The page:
I appreciate there is little political capital to be gained by supporting buy-to-let investors and, of course, the government does not want landlords competing head-on with first-time buyers for the same property.
However, including this group fully in the holiday would have achieved two important goals: oiling the cogs of the housing market by attracting more participants; and boosting the supply of rental property in areas where it is much needed.
Our analysis has shown that the stamp duty surcharge for buy-to-let introduced in 2016 disproportionately impacted new purchases by landlords in areas with above average property prices, predominantly in southern regions and more acutely in London and the South East.
Removing stamp duty for properties below £500,000 will not necessarily help those who live in these regions and aspire to move onto the property ladder.
The average property price in these regions takes home ownership out of the reach of many people and first-time buyers were already exempt up to £300,000.
Increased demand for renting
Southern regions have the widest average earnings to house price ratios, meaning more people rely on rented property.
Even with government support packages, the average property price in London remains 12 times average earnings and it is 10 times in the South East. The picture is not much better in the South West or East of England.
With the availability of higher loan-to-value mortgage deals reducing for first time buyers – making it harder to buy a home – we expect increased demand for rented property.
People are also likely to delay house purchase decisions until they have a clearer understanding of the state of the economy and job security.
We have started to see rent price inflation creep up in certain regions as the undersupply of new rental homes bites – Zoopla reported at the turn of the year that new supply of property for let in London was at a two-year low.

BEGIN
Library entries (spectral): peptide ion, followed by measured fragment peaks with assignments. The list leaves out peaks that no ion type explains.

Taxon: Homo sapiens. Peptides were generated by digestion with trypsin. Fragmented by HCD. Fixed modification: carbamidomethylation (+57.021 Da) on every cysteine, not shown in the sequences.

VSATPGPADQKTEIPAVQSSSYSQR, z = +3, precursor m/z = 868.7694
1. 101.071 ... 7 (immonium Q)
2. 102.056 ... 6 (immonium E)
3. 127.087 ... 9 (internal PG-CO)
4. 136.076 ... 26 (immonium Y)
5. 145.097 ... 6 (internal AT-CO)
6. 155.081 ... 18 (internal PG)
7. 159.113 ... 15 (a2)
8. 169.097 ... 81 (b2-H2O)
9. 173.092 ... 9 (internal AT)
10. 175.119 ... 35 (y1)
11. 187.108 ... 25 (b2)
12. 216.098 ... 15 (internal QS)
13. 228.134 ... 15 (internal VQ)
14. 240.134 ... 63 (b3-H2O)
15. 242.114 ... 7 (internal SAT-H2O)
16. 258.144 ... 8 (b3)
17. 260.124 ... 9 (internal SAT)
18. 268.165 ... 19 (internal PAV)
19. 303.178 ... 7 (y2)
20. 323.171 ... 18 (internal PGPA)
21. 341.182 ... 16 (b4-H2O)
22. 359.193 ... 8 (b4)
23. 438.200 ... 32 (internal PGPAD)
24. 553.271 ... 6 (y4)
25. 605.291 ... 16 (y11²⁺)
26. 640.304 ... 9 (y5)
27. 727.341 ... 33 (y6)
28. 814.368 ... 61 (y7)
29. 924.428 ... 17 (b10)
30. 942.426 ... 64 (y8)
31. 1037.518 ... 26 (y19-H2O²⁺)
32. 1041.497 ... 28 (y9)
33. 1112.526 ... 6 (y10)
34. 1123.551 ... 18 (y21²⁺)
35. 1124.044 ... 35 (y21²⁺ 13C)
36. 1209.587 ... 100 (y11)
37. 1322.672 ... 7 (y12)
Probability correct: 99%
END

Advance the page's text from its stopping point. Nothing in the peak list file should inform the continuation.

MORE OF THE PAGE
The stamp duty surcharge introduced in 2016 had a material impact on landlords’ appetite and ability to purchase new property, but more so in the South where it is more expensive to buy property.
A landlord buying a property in the North West at the Office for National Statistics December 2019 average property price of £164,893 would pay £5,744 in stamp duty before this reduction.
In contrast, a landlord in London buying a property at the average price of £478,576 would pay £28,286.
Today, the North West landlord would see their cost reduce to £4,946, whereas the London landlord’s tax bill would halve to £14,357.
This clearly makes new acquisition a more attractive proposition but removing the stamp duty surcharge altogether for a temporary period would have provided a stimulus for buy-to-let landlords to invest further in these regions and provide the good quality homes the private rented sector needs.
Constraining private rented supply at a time when it is more difficult for people to get on the housing ladder risks certain groups being priced out of both home ownership and rented property.